by Kristi Daeda
“I have had my 15 minutes of fame and enjoyed my time in the spotlight and walking at the head of the parade. I believe that to whom much is given, much is expected. I want to give back. I enjoy watching younger people learn and develop. By helping others, I may in a small way be able to influence the next generation.”
– Jack Pycik, former CEO, in interview with FBCG Principal Steve McClure
In our work with families on succession planning, much time and effort is spent in considering how the next generation will be prepared to step into leadership roles in both the family and the business. One important piece of the puzzle for these emerging family leaders is mentorship.
Mentorship relationships take many shapes and sizes. Some are very formal, with agendas, regular meetings and development goals. Others are more fluid, with meetings as needed or when the mentee requests them. Some of these relationships include guidance and feedback on wide-ranging topics from career goals, to leadership, to professionalism, to family dynamics. Others are very focused, such as a CFO helping a young manager improve their understanding of company financial performance.
Mentoring Benefits All Involved
Regardless of the structure or content, both mentors and mentees can benefit greatly from a mentoring relationship. Some benefits of a mentoring relationship include:
For the Mentee:
- Experience at building professional relationships, especially with senior staff/company leaders.
- Support and feedback.
- Regular focus on professional goal setting and long-term career thinking.
- Sounding board on how to handle complex work issues and interpersonal challenges.
- Direct access to advanced knowledge about the business and industry.
For the Mentor:
- Personal enjoyment of helping another professional succeed.
- Reaffirmation of professional knowledge and experience.
- Increased perspective on other areas of the business, trends and challenges.
- Recognition from superiors as an organizational leader and contributor to overall success.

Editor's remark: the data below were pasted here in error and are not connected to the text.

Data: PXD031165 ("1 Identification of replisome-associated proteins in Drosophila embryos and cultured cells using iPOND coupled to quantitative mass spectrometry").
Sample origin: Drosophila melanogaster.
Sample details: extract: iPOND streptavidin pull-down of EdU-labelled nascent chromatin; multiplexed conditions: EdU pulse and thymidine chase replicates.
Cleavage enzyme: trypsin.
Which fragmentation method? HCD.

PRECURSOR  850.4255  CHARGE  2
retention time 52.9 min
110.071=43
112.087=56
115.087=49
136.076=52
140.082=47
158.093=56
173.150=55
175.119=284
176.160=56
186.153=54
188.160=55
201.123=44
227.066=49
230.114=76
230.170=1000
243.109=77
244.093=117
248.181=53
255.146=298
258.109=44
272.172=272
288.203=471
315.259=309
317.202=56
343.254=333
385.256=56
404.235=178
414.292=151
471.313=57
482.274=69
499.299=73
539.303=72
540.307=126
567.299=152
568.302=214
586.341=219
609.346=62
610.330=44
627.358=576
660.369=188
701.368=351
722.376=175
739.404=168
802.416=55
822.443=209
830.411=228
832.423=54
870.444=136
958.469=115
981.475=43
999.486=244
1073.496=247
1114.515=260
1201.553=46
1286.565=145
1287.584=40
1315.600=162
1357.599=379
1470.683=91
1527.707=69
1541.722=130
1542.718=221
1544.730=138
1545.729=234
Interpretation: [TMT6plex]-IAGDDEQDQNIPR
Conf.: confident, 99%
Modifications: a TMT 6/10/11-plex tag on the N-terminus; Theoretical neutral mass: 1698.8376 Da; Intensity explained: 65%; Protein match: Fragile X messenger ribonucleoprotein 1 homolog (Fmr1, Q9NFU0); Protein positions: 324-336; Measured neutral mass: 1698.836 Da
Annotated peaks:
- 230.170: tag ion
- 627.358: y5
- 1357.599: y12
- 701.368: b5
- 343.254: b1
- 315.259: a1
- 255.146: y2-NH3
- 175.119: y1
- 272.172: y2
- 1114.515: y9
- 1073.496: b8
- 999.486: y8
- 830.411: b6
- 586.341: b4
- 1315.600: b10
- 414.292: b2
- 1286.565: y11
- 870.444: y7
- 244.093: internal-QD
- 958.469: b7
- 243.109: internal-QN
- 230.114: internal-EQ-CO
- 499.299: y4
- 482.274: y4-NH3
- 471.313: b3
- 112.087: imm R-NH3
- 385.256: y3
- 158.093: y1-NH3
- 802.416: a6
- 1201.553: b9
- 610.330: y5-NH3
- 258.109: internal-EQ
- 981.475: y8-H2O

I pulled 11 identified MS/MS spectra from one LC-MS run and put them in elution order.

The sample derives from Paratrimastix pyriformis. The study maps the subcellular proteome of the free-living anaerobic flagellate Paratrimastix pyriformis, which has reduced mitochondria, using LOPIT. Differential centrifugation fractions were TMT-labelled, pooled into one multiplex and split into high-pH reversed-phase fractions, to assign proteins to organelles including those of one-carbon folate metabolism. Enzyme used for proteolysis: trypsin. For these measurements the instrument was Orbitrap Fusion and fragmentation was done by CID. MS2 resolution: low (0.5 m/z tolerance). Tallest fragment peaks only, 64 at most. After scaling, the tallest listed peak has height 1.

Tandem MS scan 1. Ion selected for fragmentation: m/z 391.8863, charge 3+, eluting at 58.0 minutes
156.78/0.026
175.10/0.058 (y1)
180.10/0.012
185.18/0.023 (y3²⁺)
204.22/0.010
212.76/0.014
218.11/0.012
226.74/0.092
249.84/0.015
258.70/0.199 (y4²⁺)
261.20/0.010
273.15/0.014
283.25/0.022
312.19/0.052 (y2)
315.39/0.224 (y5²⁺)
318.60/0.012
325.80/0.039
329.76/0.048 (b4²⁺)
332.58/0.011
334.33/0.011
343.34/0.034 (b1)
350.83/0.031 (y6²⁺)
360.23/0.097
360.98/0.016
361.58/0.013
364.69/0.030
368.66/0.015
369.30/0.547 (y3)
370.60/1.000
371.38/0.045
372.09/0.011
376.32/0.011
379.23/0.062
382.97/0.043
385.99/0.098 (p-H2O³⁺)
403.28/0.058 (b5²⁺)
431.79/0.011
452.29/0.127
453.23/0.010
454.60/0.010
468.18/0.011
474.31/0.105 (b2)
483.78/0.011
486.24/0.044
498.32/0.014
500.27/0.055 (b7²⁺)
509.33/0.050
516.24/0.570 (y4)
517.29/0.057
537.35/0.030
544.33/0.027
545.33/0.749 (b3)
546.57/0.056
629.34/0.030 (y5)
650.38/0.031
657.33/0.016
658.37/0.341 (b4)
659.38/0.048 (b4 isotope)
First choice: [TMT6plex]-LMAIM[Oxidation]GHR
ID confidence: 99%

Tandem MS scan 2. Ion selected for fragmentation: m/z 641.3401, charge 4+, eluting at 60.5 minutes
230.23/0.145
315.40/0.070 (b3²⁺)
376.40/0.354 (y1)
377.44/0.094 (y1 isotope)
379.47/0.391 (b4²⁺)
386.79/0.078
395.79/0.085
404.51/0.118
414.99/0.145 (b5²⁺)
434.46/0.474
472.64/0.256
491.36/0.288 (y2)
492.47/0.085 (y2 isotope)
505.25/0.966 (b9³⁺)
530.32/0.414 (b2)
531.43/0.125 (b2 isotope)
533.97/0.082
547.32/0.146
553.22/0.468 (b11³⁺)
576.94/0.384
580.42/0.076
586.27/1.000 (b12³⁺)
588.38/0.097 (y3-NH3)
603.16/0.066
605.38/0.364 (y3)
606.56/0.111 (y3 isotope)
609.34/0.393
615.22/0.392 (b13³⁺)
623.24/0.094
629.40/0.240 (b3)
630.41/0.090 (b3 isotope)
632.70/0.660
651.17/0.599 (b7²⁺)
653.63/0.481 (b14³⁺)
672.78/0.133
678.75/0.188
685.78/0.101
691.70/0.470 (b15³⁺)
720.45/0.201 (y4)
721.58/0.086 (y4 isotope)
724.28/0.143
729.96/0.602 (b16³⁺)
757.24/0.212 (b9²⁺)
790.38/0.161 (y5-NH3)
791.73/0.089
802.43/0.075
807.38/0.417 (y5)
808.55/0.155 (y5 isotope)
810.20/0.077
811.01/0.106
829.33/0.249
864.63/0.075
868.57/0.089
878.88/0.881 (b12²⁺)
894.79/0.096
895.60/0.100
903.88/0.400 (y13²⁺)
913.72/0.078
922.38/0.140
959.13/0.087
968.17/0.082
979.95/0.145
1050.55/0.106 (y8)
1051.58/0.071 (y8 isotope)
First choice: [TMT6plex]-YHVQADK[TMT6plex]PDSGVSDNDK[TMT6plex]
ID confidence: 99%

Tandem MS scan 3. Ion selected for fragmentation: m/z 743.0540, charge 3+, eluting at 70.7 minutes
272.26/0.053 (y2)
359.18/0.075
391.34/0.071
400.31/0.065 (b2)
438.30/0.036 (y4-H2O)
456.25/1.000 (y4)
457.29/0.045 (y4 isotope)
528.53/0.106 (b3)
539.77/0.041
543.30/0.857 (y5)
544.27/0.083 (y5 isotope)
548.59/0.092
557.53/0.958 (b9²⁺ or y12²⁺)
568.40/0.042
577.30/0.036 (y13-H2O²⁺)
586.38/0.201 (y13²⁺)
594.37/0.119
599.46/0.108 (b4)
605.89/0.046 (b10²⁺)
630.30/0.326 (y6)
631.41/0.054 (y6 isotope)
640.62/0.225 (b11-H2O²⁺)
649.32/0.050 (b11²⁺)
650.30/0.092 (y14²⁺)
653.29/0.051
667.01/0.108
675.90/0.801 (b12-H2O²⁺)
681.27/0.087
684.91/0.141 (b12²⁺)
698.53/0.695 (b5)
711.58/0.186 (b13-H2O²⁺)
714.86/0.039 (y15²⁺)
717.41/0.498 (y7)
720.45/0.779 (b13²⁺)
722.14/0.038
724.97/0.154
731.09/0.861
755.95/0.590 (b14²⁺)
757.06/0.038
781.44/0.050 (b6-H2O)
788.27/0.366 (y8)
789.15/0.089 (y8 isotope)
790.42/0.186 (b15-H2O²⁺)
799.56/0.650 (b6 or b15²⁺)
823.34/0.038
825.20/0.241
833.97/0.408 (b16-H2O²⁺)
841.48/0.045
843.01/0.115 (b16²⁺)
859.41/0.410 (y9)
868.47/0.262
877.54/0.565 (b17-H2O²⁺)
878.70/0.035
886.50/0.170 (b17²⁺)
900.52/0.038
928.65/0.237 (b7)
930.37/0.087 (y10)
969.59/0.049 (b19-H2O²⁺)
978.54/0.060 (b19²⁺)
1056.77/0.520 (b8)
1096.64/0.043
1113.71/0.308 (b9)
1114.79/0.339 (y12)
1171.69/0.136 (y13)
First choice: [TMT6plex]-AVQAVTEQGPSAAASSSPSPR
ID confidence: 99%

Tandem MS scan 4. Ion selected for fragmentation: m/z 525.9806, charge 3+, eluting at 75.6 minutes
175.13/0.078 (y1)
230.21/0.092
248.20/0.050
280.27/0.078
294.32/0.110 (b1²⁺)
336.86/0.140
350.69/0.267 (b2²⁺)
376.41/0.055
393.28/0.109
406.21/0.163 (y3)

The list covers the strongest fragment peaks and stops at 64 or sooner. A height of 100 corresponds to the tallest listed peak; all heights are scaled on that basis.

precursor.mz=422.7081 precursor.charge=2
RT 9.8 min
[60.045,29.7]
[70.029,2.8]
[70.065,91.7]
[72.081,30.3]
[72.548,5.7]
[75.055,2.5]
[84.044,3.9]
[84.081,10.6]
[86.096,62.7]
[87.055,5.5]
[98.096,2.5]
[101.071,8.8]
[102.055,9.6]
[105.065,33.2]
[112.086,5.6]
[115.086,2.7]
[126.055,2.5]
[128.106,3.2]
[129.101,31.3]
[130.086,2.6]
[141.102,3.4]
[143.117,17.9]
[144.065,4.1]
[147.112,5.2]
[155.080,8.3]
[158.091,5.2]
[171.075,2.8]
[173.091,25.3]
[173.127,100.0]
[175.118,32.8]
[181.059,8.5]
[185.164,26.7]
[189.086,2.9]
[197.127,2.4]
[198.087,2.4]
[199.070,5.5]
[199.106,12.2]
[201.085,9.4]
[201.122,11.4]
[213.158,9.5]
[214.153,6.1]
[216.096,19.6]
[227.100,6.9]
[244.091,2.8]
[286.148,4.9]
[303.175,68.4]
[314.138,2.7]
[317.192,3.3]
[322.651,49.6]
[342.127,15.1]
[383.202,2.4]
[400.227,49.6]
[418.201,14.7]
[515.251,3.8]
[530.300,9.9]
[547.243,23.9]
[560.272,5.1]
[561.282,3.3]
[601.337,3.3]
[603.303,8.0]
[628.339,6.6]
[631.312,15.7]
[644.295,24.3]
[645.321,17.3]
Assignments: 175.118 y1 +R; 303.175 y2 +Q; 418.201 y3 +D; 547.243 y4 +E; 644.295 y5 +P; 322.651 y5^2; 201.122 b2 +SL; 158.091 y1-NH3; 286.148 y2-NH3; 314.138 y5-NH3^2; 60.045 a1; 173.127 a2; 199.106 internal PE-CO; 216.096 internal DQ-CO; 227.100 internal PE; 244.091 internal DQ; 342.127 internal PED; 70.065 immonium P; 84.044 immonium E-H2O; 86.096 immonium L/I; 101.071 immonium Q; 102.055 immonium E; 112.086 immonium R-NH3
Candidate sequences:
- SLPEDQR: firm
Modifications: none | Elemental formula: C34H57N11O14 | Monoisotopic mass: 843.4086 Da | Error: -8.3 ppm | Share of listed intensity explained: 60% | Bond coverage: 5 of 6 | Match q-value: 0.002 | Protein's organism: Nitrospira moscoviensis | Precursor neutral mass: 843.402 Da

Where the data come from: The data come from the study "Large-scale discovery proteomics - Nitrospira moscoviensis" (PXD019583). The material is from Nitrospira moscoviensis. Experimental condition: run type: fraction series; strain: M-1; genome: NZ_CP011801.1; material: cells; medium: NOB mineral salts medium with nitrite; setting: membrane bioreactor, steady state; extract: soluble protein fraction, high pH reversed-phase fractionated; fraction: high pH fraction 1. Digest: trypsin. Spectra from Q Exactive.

Mentoring Can Greatly Accelerate Professional Development
The best business lessons often don’t come from textbooks, and our best wisdom often comes from someone who has learned the hard way.
When done well, a positive mentoring relationship can lead to much quicker advancement – not just in job title, but in key success areas like communication, leadership, collaboration, and business thinking. The experience of learning from a mentor’s successes, failures and hard-won perspective, with the opportunity to ask questions and work together to apply these lessons to one’s own day to day work, can create great leaps in learning.
A mentor can also be an advocate (“sponsor”) within the company, helping the mentee identify opportunities for growth and smoothing their path to advancement.
Mentors can be Impartial Advisors
Lastly, and perhaps one of the greatest advantages of mentorship within family businesses, is that a mentor is often viewed as impartial in a way that Mom and Dad are not.
When Mark hears that he needs to step up his communication skills from his father, that message comes with the baggage of the family dynamic, no matter how healthy it may be. The same message delivered by an independent third party can be received very differently. The mentor’s perceived disinterest allows them a unique position as trusted advisor, a plus for both the organization and the mentee.
It’s clear that mentorship is a powerful tool that carries a wide range of benefits for all involved. How might your family embrace mentorship?